The Massacre at the Carmelite Convent
Of the 3000 victims of September 1792, 191 martyrs were beatified by Pope Pius XI on 17 October 1926.
They were rounded up and detained in different makeshift prisons in Paris. There was the notorious Prison de la Force and the Abbey of Saint-Germain-des-Prés; but, the primary and most important was the convent of the Discalced Carmelite Friars, where Brother Lawrence of the Resurrection once lived and taught the Practice of the Presence of God.
Among the martyrs there were three bishops, 127 diocesan priests, 56 religious and five laity; 86 of the priests and four of the laity belonged to the Diocese of Paris.
At 4:00 in the afternoon of 2 September 1792, an armed mob descended on the monastery, which had served as a prison since 10 August. The massacre began by firing squad, but the impatient, bloodthirsty crowd lost control and began attacking the prisoners with spears (piques) and sabers.
Some prisoners sought refuge in the monastery chapel, but were apprehended and led back to the monastery garden to certain execution. A revolutionary commissioner arrived, restored order, and within two hours another 115 executions were carried out at the bottom of the stairway that led to the back door of the sacristry.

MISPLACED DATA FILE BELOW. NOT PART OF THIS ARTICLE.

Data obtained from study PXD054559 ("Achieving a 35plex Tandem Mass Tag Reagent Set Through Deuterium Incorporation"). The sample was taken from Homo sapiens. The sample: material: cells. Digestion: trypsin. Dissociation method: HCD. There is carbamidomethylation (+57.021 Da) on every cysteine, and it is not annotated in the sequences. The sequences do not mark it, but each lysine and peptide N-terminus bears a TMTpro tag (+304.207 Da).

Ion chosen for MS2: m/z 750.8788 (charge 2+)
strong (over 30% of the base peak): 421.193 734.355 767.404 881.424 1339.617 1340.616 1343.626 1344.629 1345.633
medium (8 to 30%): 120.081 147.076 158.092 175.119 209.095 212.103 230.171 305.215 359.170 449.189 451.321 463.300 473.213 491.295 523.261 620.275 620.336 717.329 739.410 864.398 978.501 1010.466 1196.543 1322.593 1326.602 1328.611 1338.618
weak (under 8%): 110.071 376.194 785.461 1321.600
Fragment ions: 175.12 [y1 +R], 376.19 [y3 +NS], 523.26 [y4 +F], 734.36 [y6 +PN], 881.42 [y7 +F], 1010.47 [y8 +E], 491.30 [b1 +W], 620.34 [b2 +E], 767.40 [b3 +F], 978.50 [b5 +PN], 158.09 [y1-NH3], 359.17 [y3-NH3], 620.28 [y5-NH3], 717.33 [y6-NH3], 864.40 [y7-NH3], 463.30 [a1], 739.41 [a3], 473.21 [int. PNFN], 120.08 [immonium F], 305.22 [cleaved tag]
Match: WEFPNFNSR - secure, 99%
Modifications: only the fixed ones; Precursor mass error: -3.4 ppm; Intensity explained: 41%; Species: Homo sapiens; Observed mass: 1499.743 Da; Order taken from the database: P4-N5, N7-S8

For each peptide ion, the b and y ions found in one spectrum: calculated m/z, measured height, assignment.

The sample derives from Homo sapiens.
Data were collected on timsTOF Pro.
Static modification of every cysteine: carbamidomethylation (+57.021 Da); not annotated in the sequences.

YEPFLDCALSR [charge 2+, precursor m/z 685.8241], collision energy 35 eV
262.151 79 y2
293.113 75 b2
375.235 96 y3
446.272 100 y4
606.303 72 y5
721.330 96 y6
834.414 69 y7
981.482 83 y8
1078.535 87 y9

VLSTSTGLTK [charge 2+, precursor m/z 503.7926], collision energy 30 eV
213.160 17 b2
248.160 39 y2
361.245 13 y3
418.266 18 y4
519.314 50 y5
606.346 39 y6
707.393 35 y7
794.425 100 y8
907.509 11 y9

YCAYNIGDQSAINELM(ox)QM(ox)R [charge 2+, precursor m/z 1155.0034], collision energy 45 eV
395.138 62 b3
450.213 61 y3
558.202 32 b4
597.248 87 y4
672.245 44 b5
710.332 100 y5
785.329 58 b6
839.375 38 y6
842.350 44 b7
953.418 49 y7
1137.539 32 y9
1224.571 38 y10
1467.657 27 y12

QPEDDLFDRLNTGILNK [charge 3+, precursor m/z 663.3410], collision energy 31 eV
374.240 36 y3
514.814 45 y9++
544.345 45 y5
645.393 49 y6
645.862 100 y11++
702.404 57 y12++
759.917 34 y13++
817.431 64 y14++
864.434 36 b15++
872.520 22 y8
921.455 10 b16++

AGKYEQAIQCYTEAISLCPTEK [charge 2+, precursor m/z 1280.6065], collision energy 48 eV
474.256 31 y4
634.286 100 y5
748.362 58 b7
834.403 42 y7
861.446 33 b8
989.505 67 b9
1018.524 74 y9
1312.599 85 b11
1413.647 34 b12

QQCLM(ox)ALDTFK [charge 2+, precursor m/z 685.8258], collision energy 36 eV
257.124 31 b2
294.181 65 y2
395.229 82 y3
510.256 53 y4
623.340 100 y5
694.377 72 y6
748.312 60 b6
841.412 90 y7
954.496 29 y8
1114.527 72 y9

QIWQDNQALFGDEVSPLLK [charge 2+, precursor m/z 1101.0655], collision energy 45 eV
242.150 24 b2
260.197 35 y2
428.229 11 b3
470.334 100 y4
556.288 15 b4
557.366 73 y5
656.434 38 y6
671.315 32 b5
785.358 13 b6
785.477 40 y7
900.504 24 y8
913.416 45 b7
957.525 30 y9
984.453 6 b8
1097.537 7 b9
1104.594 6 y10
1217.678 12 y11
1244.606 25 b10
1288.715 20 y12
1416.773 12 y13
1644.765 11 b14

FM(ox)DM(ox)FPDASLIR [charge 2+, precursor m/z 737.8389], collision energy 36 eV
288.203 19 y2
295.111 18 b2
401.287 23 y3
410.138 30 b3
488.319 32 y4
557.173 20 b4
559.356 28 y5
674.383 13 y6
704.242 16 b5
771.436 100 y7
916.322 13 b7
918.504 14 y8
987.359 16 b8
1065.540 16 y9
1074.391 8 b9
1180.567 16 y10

One Jesuit escaped, Father Saurin, and an injured diocesan priest, Father De La Pannonie. Father Saurin said that the difference between the spiritual calm and serenity of the Carmelite prison and the noise and furor of Revolutionary Paris was like night and day.
Father De La Pannonie wrote, “I never heard one complaint from those whom I saw massacred” on 2 September in the Carmelite cloister garden.
Nous voilà réfugiés dans l’oratoire. Voici les Marseillais ! Nous ne pouvons être mieux qu’au pied de la croix pour faire le sacrifice de nos vies.Abbé Desprez, martyr
We’ve taken refuge in the oratory. Here are the revolutionaries! We can’t be any better off than at the foot of the cross to make the sacrifice of our lives.